The State of the Union Address, scheduled for January 20, 2015, will contain new initiatives related to privacy, White House officials say. The known initiatives are the introduction of a data breach reporting bill, a bill restricting the sale of student information, and a Consumer Privacy Bill of Rights.

SETTING A NATIONAL DATA BREACH REPORTING STANDARD

President Obama is planning on introducing a data breach bill that would standardize the reporting period nationwide at 30 days. The proposed Personal Data Notification and Protection Act would require direct customer notification. The law would also criminalize selling consumer identities overseas.

Presently, most states have their own consumer data protection laws requiring customer notification in the event of a breach. The new bill may preempt stricter state laws such as California’s 5-day window for reporting.

RESTRICTING THE USE OF STUDENT DATA

The White House will also propose the Student Digital Privacy Act, based on a California law passed last September. The main purpose of the bill is to restrict the sale of student data for use unrelated to education as well as restricting targeted advertising based on school-collected data. The bill seeks to restrict commercial uses while at the same time ensuring that outcome-based studies are allowed to continue.

ENACTING THE CONSUMER PRIVACY BILL OF RIGHTS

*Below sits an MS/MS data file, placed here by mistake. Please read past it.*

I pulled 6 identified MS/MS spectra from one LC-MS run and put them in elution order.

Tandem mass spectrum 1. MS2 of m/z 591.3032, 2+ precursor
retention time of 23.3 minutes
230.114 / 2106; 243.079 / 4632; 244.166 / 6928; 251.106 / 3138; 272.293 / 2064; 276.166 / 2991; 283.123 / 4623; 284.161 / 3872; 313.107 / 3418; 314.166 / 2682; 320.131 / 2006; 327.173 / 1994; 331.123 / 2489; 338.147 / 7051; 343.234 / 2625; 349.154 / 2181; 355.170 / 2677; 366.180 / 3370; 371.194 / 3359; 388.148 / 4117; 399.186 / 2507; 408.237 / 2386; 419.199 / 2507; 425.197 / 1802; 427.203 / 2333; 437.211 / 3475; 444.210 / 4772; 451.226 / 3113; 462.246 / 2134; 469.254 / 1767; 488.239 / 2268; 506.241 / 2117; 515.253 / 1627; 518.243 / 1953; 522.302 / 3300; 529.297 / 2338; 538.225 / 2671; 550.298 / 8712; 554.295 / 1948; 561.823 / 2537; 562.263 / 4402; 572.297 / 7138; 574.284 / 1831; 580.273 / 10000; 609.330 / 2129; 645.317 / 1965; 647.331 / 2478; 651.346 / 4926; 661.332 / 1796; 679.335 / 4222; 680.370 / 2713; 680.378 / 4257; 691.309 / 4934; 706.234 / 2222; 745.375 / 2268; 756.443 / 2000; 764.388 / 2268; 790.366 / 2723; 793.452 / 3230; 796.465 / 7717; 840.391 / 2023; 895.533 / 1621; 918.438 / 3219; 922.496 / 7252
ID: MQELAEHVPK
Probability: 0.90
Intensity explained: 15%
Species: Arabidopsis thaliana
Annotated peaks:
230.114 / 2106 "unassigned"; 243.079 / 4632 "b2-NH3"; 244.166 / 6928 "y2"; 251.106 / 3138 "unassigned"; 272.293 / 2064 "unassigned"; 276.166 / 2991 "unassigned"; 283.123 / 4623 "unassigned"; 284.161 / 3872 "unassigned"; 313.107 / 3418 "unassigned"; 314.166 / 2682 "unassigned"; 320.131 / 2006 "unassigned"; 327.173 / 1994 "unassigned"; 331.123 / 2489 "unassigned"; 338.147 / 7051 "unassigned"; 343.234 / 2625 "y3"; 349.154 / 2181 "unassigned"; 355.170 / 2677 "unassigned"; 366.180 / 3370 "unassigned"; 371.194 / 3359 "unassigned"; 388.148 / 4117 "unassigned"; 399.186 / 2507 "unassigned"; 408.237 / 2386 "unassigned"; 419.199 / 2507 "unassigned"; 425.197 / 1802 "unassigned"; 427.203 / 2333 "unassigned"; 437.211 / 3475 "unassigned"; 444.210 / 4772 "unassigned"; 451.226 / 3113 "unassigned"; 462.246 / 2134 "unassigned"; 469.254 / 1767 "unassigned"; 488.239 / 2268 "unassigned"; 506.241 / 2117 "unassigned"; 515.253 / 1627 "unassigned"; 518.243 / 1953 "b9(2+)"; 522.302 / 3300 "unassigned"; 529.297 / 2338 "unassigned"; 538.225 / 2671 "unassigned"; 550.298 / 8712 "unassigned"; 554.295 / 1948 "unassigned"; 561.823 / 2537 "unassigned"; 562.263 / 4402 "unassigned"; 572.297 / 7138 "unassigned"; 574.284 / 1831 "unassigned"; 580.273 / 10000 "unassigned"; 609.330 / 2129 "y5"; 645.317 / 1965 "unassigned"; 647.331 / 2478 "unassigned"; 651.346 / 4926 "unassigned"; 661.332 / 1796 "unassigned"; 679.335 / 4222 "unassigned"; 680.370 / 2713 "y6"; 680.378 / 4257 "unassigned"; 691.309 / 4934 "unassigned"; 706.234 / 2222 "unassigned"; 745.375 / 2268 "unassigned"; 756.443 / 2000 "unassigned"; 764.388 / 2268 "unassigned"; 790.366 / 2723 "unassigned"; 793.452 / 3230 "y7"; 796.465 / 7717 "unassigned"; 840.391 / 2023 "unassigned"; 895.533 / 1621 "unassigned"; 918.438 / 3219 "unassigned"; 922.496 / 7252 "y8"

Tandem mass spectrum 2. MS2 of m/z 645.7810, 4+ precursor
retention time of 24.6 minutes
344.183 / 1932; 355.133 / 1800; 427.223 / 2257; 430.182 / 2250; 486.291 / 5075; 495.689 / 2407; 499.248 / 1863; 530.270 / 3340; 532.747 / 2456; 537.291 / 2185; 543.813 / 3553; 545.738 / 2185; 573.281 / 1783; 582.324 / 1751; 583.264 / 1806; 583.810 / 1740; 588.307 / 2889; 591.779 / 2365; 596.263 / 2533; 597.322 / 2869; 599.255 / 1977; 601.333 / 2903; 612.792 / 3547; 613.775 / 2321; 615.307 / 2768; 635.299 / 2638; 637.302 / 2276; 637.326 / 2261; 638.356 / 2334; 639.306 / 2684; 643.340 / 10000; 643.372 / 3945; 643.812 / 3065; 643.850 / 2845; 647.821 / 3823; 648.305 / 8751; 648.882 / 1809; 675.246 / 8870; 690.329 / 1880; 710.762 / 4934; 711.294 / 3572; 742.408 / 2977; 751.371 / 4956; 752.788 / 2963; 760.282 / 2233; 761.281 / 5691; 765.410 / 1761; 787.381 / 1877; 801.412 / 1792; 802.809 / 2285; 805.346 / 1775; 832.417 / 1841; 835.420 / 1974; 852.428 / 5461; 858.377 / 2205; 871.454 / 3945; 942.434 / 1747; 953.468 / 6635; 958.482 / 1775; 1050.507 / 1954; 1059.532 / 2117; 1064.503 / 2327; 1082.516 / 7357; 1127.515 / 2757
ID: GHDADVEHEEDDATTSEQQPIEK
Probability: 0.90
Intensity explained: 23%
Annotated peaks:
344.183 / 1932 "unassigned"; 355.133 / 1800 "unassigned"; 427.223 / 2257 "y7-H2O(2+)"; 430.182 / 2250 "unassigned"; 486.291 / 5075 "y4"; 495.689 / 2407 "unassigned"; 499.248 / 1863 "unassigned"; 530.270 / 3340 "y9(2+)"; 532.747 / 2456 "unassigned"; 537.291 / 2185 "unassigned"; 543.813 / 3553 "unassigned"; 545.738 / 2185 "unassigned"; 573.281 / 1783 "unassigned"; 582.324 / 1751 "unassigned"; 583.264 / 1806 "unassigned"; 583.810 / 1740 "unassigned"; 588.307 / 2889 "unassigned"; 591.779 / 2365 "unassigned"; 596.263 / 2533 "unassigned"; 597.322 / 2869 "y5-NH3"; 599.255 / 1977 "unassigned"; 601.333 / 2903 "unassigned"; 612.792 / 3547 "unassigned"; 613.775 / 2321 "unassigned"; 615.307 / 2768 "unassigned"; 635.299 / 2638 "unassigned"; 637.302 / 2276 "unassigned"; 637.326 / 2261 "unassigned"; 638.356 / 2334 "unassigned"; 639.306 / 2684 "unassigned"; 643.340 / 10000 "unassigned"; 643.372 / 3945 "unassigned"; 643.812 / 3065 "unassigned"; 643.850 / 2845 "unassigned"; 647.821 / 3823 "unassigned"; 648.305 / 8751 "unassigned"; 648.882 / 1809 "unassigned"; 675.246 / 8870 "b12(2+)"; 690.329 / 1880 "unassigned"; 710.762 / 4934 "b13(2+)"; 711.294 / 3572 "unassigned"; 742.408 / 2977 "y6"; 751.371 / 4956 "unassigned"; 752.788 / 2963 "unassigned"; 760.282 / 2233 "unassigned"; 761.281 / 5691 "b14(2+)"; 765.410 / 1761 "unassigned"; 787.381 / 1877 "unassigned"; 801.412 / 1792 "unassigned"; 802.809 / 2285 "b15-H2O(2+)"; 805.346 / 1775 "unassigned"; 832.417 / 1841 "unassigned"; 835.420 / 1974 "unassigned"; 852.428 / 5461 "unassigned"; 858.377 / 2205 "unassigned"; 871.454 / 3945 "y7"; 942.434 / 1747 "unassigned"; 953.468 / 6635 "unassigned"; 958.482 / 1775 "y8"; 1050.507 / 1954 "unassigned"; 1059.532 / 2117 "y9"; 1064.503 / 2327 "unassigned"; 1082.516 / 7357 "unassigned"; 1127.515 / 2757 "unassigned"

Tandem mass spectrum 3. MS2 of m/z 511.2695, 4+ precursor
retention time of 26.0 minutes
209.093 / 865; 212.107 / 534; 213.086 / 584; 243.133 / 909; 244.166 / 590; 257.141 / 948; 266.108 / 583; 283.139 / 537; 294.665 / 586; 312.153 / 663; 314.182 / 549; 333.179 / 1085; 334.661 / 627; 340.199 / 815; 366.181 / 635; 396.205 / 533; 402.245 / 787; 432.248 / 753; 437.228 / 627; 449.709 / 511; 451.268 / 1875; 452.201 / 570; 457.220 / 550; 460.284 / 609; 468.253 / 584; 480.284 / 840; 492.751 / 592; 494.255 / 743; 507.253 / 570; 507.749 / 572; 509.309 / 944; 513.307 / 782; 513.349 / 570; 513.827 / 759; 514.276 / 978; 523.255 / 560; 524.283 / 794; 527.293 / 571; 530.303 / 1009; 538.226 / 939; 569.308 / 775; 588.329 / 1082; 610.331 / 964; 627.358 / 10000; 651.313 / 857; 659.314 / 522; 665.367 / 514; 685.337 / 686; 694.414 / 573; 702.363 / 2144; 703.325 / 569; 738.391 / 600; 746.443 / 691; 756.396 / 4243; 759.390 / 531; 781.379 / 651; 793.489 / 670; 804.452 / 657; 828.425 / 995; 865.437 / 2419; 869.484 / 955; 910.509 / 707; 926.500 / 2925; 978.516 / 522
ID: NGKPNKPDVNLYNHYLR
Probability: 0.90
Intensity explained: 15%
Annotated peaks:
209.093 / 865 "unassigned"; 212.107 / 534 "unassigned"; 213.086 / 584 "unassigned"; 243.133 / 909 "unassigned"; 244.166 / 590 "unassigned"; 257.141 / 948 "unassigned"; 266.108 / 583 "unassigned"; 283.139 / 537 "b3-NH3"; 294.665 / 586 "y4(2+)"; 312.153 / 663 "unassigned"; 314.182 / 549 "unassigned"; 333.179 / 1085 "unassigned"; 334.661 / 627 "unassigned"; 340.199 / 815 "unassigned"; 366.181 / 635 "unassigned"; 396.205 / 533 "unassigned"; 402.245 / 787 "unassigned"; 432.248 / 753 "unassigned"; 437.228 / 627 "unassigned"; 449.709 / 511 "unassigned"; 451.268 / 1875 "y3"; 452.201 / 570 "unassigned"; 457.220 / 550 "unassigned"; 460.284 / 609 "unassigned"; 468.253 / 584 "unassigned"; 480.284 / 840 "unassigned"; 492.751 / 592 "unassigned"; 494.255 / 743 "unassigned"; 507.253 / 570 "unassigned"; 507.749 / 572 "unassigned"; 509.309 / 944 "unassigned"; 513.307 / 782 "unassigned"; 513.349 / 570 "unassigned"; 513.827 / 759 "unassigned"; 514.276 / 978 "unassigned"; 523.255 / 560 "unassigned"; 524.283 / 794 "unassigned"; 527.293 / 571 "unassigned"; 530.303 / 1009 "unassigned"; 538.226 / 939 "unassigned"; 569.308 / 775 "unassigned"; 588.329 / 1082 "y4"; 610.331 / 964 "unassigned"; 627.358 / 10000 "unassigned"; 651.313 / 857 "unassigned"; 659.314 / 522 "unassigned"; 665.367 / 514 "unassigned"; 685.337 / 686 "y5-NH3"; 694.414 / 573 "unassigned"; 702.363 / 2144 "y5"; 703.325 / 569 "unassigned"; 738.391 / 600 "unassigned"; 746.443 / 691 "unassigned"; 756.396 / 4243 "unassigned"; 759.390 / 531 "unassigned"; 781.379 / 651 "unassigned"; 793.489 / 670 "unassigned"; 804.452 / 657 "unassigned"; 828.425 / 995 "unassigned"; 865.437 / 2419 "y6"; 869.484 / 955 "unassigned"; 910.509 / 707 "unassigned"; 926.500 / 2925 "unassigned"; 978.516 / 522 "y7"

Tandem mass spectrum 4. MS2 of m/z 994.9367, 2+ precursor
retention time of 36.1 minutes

In 2012, the White House revealed plans for a Consumer Privacy Bill of Rights. This white paper laid out a set of seven guiding principles for consumer privacy (see Appendix A of the linked PDF). After receiving and incorporating suggestions during the last three years, the President will reportedly ask Congress to enact a revised Consumer Privacy Bill of Rights into law. The bill would ensure more control over personal data for individuals, more closely in line with the rules in place in the European Union.

STAY TUNED FOR UPDATES

As more information is released regarding the President’s privacy and security plans, we will cover it here, so check back in the coming days.


Our colleagues Adam Solander and Ali Lakhani provide an update on the HIPPA Conference last week in Washington, DC. 

On September 23 and 24, 2014, the National Institute of Standards and Technology (“NIST”) and the Department of Health and Human Services Office of Civil Rights (“HHS OCR”) hosted their annual HIPAA conference “Safeguarding Health Information: Building Assurance through HIPAA security.”

OCR officials and key industry leaders engaged in dialogue regarding developments and trends in data breach incidents with respect to health information as well as stakeholder responses and best practices to mitigate risk and respond to potential incidents.

For the full post, please visit the TechHealth Perspectives blog.

 

By Adam Solander, Ali Lakhani and Wenxi Li

The increasing prevalence of mobile technology in the healthcare sector continues to create compliance concerns for physician practices and other health care entities.  While the Office of Civil Rights (OCR) of the Department of Health and Human Services, has traditionally focused on technology breaches within larger health systems, smaller physician practices and health care entities must also ensure that their policies and practices related to mobile technology do not foster non-compliance and create institutional risk.